Had I taken his call, I fear I’d have walked him through the epistemology of why most state medical aid-in-dying statutes in the United States were constructed the way they were–the safeguards against depression influencing patients’ decisions, the conflicts with professional medical codes, liability, and on and on. There’s not a shred of doubt in my mind that his decision to go to Switzerland, which permits assisted dying with few restrictions, such as having a terminal illness, was made with full capacity. His impatience came from a deep understanding of his ultimate prognosis, and from decades of informed decision-making in his career. This was a proud person who took great care of himself his whole life and simply wanted to end his personal indignity and to unburden his family from present and future care obligations. He had reasoned through all the implications. His family was supportive of his decision and present when he died. At his memorial, everyone remembered Simon’s warm and sometimes cynical personality at peak health. There was no need to discuss his last few years.

Simon’s suffering, indignities, and burdens are now gone, all according to his terms. What greater respect can we offer to a person? I recognize that this was a best-case scenario, as Simon was a person of means, with full capacity, who could travel to Europe to have his wishes respected on a schedule he defined. That option is not available to many who suffer similar pain and indignity but have neither Simon’s agency nor means.

I’ll always feel like I missed an opportunity by sending his call to voicemail. In doing so, though, I hope his last thoughts of me were as a supportive friend. I like that a lot better than imagining his last encounter with me being one that prolonged his suffering by talking versus listening.

So, you take care my friend. And I sure do hope we see each other again.

Rafael Escandon, DrPH, PhD, MPH, HEC-C, is a consultant in research ethics and clinical R&D to the biotechnology industry in Bainbridge Island, Wash.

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  1. When I worked at Albany Medical center we had a cancer surgeon who admitted his terminal patients and wrote orders for very potent pain meds . When they were no longer adequate he started a Seconal drip. The families were always part of the process and were there when th patient died. American medicine has ignored the fact that death is part of life and has relinquished any responsibility for its management.

  2. When I worked at Albany Medical center we had a cancer surgeon who admitted his terminal patients and wrote orders for very potent pain meds . When they were no longer adequate he started a Seconal drip. The families were always part of the process and were there when th patient died. American medicine has ignored the fact that death is part of life and has relinquished any responsibility for its management. so glad you friend was able to manage his own death. Like abortion ,in future, only thase with means will be able to manage their own care.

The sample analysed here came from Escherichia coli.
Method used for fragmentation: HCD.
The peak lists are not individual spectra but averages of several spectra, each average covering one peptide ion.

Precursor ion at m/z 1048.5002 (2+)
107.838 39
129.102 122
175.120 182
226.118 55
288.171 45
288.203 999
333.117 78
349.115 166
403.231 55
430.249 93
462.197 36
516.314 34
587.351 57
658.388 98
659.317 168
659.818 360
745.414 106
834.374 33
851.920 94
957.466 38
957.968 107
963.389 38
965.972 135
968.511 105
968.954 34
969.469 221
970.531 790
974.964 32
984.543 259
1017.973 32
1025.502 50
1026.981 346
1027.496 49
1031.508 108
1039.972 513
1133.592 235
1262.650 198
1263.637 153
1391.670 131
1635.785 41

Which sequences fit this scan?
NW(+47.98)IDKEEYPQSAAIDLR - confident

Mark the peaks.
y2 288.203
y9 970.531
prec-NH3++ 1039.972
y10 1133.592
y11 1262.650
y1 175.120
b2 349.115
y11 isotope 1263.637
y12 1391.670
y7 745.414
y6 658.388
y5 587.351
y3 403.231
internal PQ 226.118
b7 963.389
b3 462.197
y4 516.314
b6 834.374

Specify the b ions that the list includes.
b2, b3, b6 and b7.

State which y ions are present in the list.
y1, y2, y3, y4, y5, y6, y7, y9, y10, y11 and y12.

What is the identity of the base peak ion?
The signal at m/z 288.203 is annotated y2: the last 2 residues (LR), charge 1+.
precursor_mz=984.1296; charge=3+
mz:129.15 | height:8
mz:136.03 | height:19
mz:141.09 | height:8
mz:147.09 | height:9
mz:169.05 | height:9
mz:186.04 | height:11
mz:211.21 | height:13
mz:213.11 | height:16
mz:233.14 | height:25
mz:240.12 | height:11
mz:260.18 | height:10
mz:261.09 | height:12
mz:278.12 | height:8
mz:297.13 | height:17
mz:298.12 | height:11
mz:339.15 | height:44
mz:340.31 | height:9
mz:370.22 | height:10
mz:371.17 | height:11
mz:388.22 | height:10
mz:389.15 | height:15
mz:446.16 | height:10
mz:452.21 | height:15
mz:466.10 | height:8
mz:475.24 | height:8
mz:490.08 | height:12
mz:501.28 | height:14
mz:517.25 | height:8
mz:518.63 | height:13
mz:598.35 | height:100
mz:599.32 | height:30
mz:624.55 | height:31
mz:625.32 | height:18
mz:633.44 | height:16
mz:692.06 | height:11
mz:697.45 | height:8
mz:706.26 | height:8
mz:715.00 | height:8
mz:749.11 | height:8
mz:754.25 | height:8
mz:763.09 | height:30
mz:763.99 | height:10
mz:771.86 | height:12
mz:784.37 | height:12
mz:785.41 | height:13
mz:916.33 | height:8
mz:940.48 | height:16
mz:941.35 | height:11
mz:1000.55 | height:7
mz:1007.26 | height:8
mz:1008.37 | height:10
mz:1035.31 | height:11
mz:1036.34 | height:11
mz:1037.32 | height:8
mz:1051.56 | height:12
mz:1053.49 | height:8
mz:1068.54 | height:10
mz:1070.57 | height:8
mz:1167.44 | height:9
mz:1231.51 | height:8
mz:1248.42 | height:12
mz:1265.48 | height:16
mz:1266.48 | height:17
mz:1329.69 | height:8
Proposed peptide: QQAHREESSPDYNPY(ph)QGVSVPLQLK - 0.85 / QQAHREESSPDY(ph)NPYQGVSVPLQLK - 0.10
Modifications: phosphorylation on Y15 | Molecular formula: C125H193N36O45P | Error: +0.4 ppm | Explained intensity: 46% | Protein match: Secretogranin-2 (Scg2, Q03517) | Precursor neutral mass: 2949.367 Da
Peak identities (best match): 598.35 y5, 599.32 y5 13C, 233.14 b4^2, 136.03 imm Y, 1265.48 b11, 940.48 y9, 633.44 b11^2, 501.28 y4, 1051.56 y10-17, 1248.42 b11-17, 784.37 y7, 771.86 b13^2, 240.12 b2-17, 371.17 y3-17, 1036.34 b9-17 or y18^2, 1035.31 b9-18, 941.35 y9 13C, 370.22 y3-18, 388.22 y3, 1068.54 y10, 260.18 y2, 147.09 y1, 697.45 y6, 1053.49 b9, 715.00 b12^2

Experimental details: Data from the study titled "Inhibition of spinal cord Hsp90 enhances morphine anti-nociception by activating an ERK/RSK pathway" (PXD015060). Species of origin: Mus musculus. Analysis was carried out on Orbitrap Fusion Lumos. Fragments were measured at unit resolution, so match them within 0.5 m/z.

3. I have seen many people die and known people that were ready to die and frustrated that it was out of their control. I also saw people die in the hospital with the help of their doctors in the 60’s and it seemed reasonable to me. I understand Washington state is making changes so it won’t be so difficult here but I don’t have that information. Your friend was very lucky as is so often the case with money.

  4. Dr. Escandon, I am so very sorry for your loss, so eloquently described. I am so sorry for the loss of this vital, admirable man.

    But, rather than a triumph and a “benefit” which ought to be more widely available, I believe your friend’s death is a terrible failure. A failure in many respects, by many parties – private and public. Additionally, its’ celebration, despite good intentions, I believe, does terrible harm.

    Forty years ago this October, Daniel Callahan predicted a “social disaster” if we became indifferent to starving people to death – “On Feeding the Dying: In defense of sentiment.”
    Tom Beauchamp and James Childress, though agreeing with Callahan that allowing patients to starve may be in their best interest, disagreed that it would cause a social disaster. In two editions of their textbook, Principles of Biomedical Ethics (3rd 1989, 4th 1994) they address what they saw as Dr. Callahan’s “overly stern warning” as an empirical question, unanswerable without the passage of time for the accrual of data. They put it eloquently:

    “Rules in our moral code against actively causing the death of another person are not isolated fragments.  They are threads in a fabric of rules that support respect for human life.  The more threads we remove, the weaker the fabric becomes.  If we also focus on the modification of attitudes, not rules only, the general attitude of respect for life can also be eroded by shifts in public policy.  Prohibitions are often both instrumentally and symbolically important and their removal could weaken a set of practices, restraints, and attitudes that we cannot replace.”  (4th ed. p. 230)